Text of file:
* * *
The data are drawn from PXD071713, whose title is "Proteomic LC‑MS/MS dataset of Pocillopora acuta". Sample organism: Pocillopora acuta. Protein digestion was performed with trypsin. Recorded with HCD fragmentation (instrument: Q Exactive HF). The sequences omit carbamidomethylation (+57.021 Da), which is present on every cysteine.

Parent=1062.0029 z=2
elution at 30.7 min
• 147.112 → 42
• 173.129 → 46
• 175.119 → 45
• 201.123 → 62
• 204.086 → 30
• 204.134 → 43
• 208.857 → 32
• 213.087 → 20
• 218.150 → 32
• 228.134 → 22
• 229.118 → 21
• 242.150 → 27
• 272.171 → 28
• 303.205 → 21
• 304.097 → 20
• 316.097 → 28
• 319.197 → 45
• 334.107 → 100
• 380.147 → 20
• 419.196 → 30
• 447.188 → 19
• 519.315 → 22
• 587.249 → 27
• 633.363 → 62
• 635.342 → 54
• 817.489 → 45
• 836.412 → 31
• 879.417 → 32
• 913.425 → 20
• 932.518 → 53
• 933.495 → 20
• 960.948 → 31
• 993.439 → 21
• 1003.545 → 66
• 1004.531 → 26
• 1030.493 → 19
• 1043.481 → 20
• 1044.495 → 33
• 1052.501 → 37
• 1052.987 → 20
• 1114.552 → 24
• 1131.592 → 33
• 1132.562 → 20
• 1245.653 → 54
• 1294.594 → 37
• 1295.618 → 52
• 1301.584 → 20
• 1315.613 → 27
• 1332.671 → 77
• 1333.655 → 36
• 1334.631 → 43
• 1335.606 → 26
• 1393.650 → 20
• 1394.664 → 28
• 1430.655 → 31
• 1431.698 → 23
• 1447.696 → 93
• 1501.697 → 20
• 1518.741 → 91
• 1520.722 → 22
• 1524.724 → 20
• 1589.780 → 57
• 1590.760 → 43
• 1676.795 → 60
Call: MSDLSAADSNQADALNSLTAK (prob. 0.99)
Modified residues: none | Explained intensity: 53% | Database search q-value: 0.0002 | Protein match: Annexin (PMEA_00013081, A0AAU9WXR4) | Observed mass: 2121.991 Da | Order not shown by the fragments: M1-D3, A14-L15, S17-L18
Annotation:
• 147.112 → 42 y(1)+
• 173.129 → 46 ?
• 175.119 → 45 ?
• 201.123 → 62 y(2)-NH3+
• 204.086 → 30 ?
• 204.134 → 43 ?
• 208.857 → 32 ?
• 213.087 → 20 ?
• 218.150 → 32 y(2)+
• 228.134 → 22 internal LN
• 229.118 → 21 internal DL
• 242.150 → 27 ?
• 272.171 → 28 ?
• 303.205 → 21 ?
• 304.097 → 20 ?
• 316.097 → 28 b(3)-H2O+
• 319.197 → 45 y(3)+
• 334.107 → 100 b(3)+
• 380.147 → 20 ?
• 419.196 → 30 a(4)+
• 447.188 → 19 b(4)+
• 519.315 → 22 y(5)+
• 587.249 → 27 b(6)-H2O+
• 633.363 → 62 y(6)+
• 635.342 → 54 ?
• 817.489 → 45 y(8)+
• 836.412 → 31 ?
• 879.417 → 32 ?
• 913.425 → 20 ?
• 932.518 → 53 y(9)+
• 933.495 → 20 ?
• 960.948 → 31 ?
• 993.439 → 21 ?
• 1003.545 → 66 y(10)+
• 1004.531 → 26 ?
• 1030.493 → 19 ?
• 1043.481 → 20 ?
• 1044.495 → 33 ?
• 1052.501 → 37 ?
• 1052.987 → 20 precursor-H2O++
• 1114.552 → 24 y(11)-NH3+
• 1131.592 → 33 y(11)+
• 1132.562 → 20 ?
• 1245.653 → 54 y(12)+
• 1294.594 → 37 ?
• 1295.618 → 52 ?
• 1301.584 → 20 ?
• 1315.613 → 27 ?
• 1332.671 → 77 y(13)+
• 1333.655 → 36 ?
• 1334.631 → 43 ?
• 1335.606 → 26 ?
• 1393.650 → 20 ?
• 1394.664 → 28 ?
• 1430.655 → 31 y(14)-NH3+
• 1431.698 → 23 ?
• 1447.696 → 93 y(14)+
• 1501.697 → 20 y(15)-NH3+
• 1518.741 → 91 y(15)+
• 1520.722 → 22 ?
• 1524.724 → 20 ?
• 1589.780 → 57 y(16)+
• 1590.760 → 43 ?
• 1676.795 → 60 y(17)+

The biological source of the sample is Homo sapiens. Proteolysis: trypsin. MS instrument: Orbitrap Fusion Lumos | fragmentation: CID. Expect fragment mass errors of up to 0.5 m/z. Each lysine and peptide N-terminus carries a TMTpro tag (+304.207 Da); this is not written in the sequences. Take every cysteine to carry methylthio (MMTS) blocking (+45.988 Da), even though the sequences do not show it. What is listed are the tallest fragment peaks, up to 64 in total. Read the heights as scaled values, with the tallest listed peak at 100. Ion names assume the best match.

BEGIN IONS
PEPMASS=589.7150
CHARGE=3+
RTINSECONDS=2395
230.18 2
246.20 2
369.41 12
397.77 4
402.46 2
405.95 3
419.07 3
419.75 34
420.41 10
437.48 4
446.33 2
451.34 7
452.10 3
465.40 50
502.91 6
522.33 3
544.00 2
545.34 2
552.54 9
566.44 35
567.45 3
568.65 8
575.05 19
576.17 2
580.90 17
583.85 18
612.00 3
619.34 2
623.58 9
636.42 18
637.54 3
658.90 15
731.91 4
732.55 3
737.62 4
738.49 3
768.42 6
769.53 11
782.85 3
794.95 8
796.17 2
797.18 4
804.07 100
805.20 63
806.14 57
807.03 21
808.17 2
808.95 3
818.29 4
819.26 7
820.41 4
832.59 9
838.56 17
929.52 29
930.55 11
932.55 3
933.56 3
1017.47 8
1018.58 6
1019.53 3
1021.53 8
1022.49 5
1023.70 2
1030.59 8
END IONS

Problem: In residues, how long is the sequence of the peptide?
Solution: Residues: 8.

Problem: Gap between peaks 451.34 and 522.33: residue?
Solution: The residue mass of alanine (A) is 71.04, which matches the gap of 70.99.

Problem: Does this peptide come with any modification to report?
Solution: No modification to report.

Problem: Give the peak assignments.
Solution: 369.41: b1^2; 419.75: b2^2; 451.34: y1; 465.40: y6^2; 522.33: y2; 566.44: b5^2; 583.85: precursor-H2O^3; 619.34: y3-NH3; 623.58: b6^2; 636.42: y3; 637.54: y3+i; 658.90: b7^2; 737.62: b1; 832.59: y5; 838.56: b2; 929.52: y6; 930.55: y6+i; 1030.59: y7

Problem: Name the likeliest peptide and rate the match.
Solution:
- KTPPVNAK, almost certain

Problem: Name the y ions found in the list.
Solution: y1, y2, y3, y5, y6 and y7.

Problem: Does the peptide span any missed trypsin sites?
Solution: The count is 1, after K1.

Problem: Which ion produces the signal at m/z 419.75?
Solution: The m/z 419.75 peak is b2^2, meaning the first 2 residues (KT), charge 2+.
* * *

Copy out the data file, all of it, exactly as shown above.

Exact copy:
The data are drawn from PXD071713, whose title is "Proteomic LC‑MS/MS dataset of Pocillopora acuta". Sample organism: Pocillopora acuta. Protein digestion was performed with trypsin. Recorded with HCD fragmentation (instrument: Q Exactive HF). The sequences omit carbamidomethylation (+57.021 Da), which is present on every cysteine.

Parent=1062.0029 z=2
elution at 30.7 min
• 147.112 → 42
• 173.129 → 46
• 175.119 → 45
• 201.123 → 62
• 204.086 → 30
• 204.134 → 43
• 208.857 → 32
• 213.087 → 20
• 218.150 → 32
• 228.134 → 22
• 229.118 → 21
• 242.150 → 27
• 272.171 → 28
• 303.205 → 21
• 304.097 → 20
• 316.097 → 28
• 319.197 → 45
• 334.107 → 100
• 380.147 → 20
• 419.196 → 30
• 447.188 → 19
• 519.315 → 22
• 587.249 → 27
• 633.363 → 62
• 635.342 → 54
• 817.489 → 45
• 836.412 → 31
• 879.417 → 32
• 913.425 → 20
• 932.518 → 53
• 933.495 → 20
• 960.948 → 31
• 993.439 → 21
• 1003.545 → 66
• 1004.531 → 26
• 1030.493 → 19
• 1043.481 → 20
• 1044.495 → 33
• 1052.501 → 37
• 1052.987 → 20
• 1114.552 → 24
• 1131.592 → 33
• 1132.562 → 20
• 1245.653 → 54
• 1294.594 → 37
• 1295.618 → 52
• 1301.584 → 20
• 1315.613 → 27
• 1332.671 → 77
• 1333.655 → 36
• 1334.631 → 43
• 1335.606 → 26
• 1393.650 → 20
• 1394.664 → 28
• 1430.655 → 31
• 1431.698 → 23
• 1447.696 → 93
• 1501.697 → 20
• 1518.741 → 91
• 1520.722 → 22
• 1524.724 → 20
• 1589.780 → 57
• 1590.760 → 43
• 1676.795 → 60
Call: MSDLSAADSNQADALNSLTAK (prob. 0.99)
Modified residues: none | Explained intensity: 53% | Database search q-value: 0.0002 | Protein match: Annexin (PMEA_00013081, A0AAU9WXR4) | Observed mass: 2121.991 Da | Order not shown by the fragments: M1-D3, A14-L15, S17-L18
Annotation:
• 147.112 → 42 y(1)+
• 173.129 → 46 ?
• 175.119 → 45 ?
• 201.123 → 62 y(2)-NH3+
• 204.086 → 30 ?
• 204.134 → 43 ?
• 208.857 → 32 ?
• 213.087 → 20 ?
• 218.150 → 32 y(2)+
• 228.134 → 22 internal LN
• 229.118 → 21 internal DL
• 242.150 → 27 ?
• 272.171 → 28 ?
• 303.205 → 21 ?
• 304.097 → 20 ?
• 316.097 → 28 b(3)-H2O+
• 319.197 → 45 y(3)+
• 334.107 → 100 b(3)+
• 380.147 → 20 ?
• 419.196 → 30 a(4)+
• 447.188 → 19 b(4)+
• 519.315 → 22 y(5)+
• 587.249 → 27 b(6)-H2O+
• 633.363 → 62 y(6)+
• 635.342 → 54 ?
• 817.489 → 45 y(8)+
• 836.412 → 31 ?
• 879.417 → 32 ?
• 913.425 → 20 ?
• 932.518 → 53 y(9)+
• 933.495 → 20 ?
• 960.948 → 31 ?
• 993.439 → 21 ?
• 1003.545 → 66 y(10)+
• 1004.531 → 26 ?
• 1030.493 → 19 ?
• 1043.481 → 20 ?
• 1044.495 → 33 ?
• 1052.501 → 37 ?
• 1052.987 → 20 precursor-H2O++
• 1114.552 → 24 y(11)-NH3+
• 1131.592 → 33 y(11)+
• 1132.562 → 20 ?
• 1245.653 → 54 y(12)+
• 1294.594 → 37 ?
• 1295.618 → 52 ?
• 1301.584 → 20 ?
• 1315.613 → 27 ?
• 1332.671 → 77 y(13)+
• 1333.655 → 36 ?
• 1334.631 → 43 ?
• 1335.606 → 26 ?
• 1393.650 → 20 ?
• 1394.664 → 28 ?
• 1430.655 → 31 y(14)-NH3+
• 1431.698 → 23 ?
• 1447.696 → 93 y(14)+
• 1501.697 → 20 y(15)-NH3+
• 1518.741 → 91 y(15)+
• 1520.722 → 22 ?
• 1524.724 → 20 ?
• 1589.780 → 57 y(16)+
• 1590.760 → 43 ?
• 1676.795 → 60 y(17)+

The biological source of the sample is Homo sapiens. Proteolysis: trypsin. MS instrument: Orbitrap Fusion Lumos | fragmentation: CID. Expect fragment mass errors of up to 0.5 m/z. Each lysine and peptide N-terminus carries a TMTpro tag (+304.207 Da); this is not written in the sequences. Take every cysteine to carry methylthio (MMTS) blocking (+45.988 Da), even though the sequences do not show it. What is listed are the tallest fragment peaks, up to 64 in total. Read the heights as scaled values, with the tallest listed peak at 100. Ion names assume the best match.

BEGIN IONS
PEPMASS=589.7150
CHARGE=3+
RTINSECONDS=2395
230.18 2
246.20 2
369.41 12
397.77 4
402.46 2
405.95 3
419.07 3
419.75 34
420.41 10
437.48 4
446.33 2
451.34 7
452.10 3
465.40 50
502.91 6
522.33 3
544.00 2
545.34 2
552.54 9
566.44 35
567.45 3
568.65 8
575.05 19
576.17 2
580.90 17
583.85 18
612.00 3
619.34 2
623.58 9
636.42 18
637.54 3
658.90 15
731.91 4
732.55 3
737.62 4
738.49 3
768.42 6
769.53 11
782.85 3
794.95 8
796.17 2
797.18 4
804.07 100
805.20 63
806.14 57
807.03 21
808.17 2
808.95 3
818.29 4
819.26 7
820.41 4
832.59 9
838.56 17
929.52 29
930.55 11
932.55 3
933.56 3
1017.47 8
1018.58 6
1019.53 3
1021.53 8
1022.49 5
1023.70 2
1030.59 8
END IONS

Problem: In residues, how long is the sequence of the peptide?
Solution: Residues: 8.

Problem: Gap between peaks 451.34 and 522.33: residue?
Solution: The residue mass of alanine (A) is 71.04, which matches the gap of 70.99.

Problem: Does this peptide come with any modification to report?
Solution: No modification to report.

Problem: Give the peak assignments.
Solution: 369.41: b1^2; 419.75: b2^2; 451.34: y1; 465.40: y6^2; 522.33: y2; 566.44: b5^2; 583.85: precursor-H2O^3; 619.34: y3-NH3; 623.58: b6^2; 636.42: y3; 637.54: y3+i; 658.90: b7^2; 737.62: b1; 832.59: y5; 838.56: b2; 929.52: y6; 930.55: y6+i; 1030.59: y7

Problem: Name the likeliest peptide and rate the match.
Solution:
- KTPPVNAK, almost certain

Problem: Name the y ions found in the list.
Solution: y1, y2, y3, y5, y6 and y7.

Problem: Does the peptide span any missed trypsin sites?
Solution: The count is 1, after K1.

Problem: Which ion produces the signal at m/z 419.75?
Solution: The m/z 419.75 peak is b2^2, meaning the first 2 residues (KT), charge 2+.